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Overview

The MongoDB Java Driver Aggregate extension is an extension to the MongoDB Java Driver to allow for easier syntax for working with the Aggregation Framework. It is available for free under the Apache License, Version 2.0.

Documentation

Detailed API documentation can be found in the JavaDocs (available via Maven Central, in the source or online via CI). Installation directions and usage examples follow below.

Installation

Before you can use the library, you'll need to obtain a copy of the JAR and add it to your classpath. Since the library is available in Maven Central, in most cases that should mean adding a declaration of the dependency to your build file. After selecting a version, this page has examples of common forms of this declaration. If your build system doesn't support loading libraries from Maven Central, you can download the JAR from here and add it to your classpath manually.

Basic Usage

For a basic example of usage, consider the first example from the Aggregation Framework documentation. It uses a collection of documents named articles using the following format:

{
 title : "this is my title" ,
 author : "bob" ,
 posted : new Date () ,
 pageViews : 5 ,
 tags : [ "fun" , "good" , "fun" ] ,
 comments : [
             { author :"joe" , text : "this is cool" } ,
             { author :"sam" , text : "this is bad" }
 ],
 other : { foo : 5 }
}

The example uses the aggregation framework to create a set of author names grouped by tags applied to an article. In JavaScript, this looks like:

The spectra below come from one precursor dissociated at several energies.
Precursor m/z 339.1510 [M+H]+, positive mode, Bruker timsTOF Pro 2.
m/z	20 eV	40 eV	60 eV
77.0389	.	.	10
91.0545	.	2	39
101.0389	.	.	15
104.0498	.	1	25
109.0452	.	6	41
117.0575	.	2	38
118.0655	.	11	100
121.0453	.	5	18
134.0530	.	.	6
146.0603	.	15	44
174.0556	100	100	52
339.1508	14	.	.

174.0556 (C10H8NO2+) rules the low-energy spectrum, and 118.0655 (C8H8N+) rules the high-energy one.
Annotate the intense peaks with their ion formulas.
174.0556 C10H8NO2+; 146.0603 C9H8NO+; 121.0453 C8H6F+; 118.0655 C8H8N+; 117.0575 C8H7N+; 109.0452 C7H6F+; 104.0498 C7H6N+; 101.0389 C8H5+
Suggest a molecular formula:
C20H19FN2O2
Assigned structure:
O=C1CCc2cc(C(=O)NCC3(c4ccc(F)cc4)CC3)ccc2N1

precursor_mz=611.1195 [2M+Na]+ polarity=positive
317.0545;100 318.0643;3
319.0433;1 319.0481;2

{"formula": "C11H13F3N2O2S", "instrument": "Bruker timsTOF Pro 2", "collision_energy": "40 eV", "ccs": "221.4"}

db.articles.aggregate(
  { $project : {
     author : 1,
     tags : 1,
  } },
  { $unwind : "$tags" },
  { $group : {
     _id : { tags : "$tags" },
     authors : { $addToSet : "$author" }
  } }
);

In Java (without this library), this aggregation looks like this (omitting imports and connecting to the database for brevity):

DBCollection collection = db.getCollection("articles");
AggregationOutput output = collection.aggregate(
    new BasicDBObject("$project", new BasicDBObject()
        .append("author", 1)
        .append("tags", 1)
    ),
    new BasicDBObject("$unwind", "$tags"),
    new BasicDBObject("$group", new BasicDBObject()
        .append("_id", new BasicDBObject("tags", "$tags"))
        .append("authors", new BasicDBObject("$addToSet", "$author"))
    )
);

Using this library, you would instead write it like this:

DBCollection collection = db.getCollection("articles");
AggregationOutput output = AggregateBuilder.aggregate(collection)
    .project(DBO.of(
        "author", 1,
        "tags", 1)
    .unwind("$tags")
    .group(GroupBuilder.start()
        .put("_id").to(DBO.of("tags", "$tags"))
        .put("authors").addToSet("$author")
    )
    .run();

The key difference is using methods instead of string literals for the operators. This allows for IDE auto-completion, syntax checking, and context-relevant JavaDocs.

In languages with a more concise syntax for expressing maps, you can condense this example a bit further. In Groovy, this might look like:

def collection = db.getCollection('articles')
def output = ( AggregateBuilder.aggregate(collection)
    .project([author: 1, tags: 1])
    .unwind('$tags')
    .group(GroupBuilder.start()
        .put('_id').to([tags: '$tags'])
        .put('authors').addToSet('$author')
    )
    .run()
)

For more information on how to use the library, see Further Examples.

Updated